Abstract Detail

Conservation Biology

Massatti, Rob [1], Winkler, Daniel [2], Jones, Matthew [3].

Informing management goals using ancestry probability surfaces: a case study with Graham’s beardtongue (Penstemon grahamii) in Uinta Basin, Utah, USA.

A primary concern of conservation efforts is delineating groups of individuals that may, under successful management, lead to species recovery without the loss of intraspecific diversity. In the United States (U.S.), the U.S. Fish and Wildlife Service implements the concepts of resiliency, redundancy, and representation when developing management guidelines to achieve recovery and protect diversity. Genetic data have proven useful for informing redundancy and representation, though few spatial methods are available to extrapolate site-based empirical patterns across a species’ range. Herein, we demonstrate how ancestry probability surfaces developed using a new methodology (POPMAPS) may overcome the challenges inherent in creating spatially explicit guidance. POPMAPS uses empirically derived population structure patterns to estimate populations over a species-specific landscape surface. First, we combined population structure analyses with pairwise, population-specific demographic modeling to investigate historical processes influencing Graham’s beardtongue (Penstemon grahamii), a rare plant narrowly distributed across the Uinta Basin in Utah, a dryland region of the western U.S. This combination of analyses helped us reconcile conflicting genetic patterns – namely that an abrupt shift in ancestry near the center of the species’ range illuminated by some analyses likely resulted from a history of recent admixture. With knowledge of genetic patterns in hand, we developed an ancestry probability surface that quantitatively depicts, with uncertainty, the distribution of the genetically defined populations. Furthermore, we investigated the environmental space represented within and between populations to understand if certain populations and/or sites are experiencing unique climates, which may be informative to management given future climate scenarios. Beyond providing a species-specific product to inform management options, our study highlights how understanding demographic history may be critical to guide conservation efforts when interpreting population genetic patterns.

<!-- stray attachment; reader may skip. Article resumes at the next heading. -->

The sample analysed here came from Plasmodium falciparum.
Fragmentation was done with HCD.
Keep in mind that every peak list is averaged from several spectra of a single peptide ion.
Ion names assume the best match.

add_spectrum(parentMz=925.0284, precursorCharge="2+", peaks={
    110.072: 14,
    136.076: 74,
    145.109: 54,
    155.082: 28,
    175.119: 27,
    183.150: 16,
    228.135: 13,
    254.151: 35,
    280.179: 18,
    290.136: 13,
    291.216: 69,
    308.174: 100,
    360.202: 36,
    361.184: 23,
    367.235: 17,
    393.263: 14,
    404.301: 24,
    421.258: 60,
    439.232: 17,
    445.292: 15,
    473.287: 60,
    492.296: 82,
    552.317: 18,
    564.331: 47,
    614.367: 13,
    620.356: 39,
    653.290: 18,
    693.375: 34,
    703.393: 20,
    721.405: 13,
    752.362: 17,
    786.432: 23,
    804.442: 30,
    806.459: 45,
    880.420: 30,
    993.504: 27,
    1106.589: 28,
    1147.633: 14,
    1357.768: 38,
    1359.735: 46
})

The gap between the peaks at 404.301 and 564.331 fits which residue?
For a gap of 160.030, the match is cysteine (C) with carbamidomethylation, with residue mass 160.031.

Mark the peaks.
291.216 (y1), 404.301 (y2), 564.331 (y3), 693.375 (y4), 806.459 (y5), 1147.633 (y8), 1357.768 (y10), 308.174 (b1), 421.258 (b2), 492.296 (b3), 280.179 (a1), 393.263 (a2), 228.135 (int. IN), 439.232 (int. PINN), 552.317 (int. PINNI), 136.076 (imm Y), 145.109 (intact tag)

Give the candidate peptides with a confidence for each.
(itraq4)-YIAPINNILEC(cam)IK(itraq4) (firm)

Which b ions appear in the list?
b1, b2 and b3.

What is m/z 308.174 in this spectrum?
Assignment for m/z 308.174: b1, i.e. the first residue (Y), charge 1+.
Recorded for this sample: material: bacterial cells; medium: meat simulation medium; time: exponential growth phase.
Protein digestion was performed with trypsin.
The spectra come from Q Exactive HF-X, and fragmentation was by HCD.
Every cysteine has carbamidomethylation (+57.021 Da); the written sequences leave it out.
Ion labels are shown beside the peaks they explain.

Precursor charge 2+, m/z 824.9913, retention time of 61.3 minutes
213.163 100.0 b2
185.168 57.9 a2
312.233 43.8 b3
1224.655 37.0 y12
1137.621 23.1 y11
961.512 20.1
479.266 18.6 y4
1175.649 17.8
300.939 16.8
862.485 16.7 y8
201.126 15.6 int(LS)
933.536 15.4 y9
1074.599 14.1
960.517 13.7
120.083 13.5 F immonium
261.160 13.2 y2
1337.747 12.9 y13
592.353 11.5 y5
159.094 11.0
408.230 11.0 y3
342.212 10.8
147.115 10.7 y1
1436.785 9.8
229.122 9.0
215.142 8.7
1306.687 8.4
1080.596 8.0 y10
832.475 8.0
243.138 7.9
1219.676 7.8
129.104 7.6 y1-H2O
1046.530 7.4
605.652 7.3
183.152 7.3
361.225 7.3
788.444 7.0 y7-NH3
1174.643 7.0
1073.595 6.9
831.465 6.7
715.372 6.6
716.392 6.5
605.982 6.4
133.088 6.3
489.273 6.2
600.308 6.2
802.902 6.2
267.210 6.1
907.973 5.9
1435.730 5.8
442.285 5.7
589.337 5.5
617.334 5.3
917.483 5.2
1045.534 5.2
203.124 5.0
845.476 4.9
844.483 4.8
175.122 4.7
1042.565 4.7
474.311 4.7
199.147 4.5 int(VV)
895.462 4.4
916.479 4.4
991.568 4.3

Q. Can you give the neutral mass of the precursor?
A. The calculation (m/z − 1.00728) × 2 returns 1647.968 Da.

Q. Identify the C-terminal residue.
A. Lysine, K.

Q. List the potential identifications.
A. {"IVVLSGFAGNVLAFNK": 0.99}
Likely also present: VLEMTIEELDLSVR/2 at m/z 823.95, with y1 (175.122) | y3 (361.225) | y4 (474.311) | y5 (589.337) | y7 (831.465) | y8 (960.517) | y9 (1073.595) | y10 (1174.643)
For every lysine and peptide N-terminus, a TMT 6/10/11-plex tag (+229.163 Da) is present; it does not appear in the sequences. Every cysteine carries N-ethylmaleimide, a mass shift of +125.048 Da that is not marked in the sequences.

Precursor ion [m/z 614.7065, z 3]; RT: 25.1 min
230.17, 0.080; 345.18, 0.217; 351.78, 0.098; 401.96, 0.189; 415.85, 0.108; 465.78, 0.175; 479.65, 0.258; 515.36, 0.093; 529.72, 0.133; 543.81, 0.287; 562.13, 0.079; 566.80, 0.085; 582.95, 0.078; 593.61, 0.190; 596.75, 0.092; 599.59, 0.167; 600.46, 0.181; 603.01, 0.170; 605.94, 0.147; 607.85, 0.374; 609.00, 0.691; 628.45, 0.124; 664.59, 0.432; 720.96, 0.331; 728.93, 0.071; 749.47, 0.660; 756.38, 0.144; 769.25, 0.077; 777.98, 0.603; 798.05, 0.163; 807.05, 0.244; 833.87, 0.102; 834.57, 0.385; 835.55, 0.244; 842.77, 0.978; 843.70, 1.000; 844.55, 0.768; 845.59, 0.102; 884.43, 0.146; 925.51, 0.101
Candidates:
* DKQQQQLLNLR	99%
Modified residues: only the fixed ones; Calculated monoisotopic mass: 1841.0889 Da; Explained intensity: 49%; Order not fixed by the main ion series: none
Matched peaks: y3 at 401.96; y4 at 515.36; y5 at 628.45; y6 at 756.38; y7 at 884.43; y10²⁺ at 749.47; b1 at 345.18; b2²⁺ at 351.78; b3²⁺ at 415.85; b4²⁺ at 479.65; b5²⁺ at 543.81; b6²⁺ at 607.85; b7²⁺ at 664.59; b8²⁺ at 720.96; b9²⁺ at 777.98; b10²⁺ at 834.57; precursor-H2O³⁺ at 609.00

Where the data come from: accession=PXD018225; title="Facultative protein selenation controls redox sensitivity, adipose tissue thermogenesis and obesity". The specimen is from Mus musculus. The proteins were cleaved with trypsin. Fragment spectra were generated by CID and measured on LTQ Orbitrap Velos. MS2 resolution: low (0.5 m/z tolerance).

Related Links:
Genetics for Western Restoration and Conservation

1 - U.S. Geological Survey, Southwest Biological Science Center, 2255 N. Gemini Drive, Flagstaff, AZ, 86001, United States
2 - U.S. Geological Survey, Southwest Biological Science Center, Tucson, AZ, 85719, USA
3 - U.S. Geological Survey, Southwest Biological Science Center, Flagstaff, AZ, 86001

population genetics
demographic modeling
landscape genetics.

Presentation Type: Oral Paper
Number: CB4001
Abstract ID:746
Candidate for Awards:None

Copyright © 2000-2022, Botanical Society of America. All rights reserved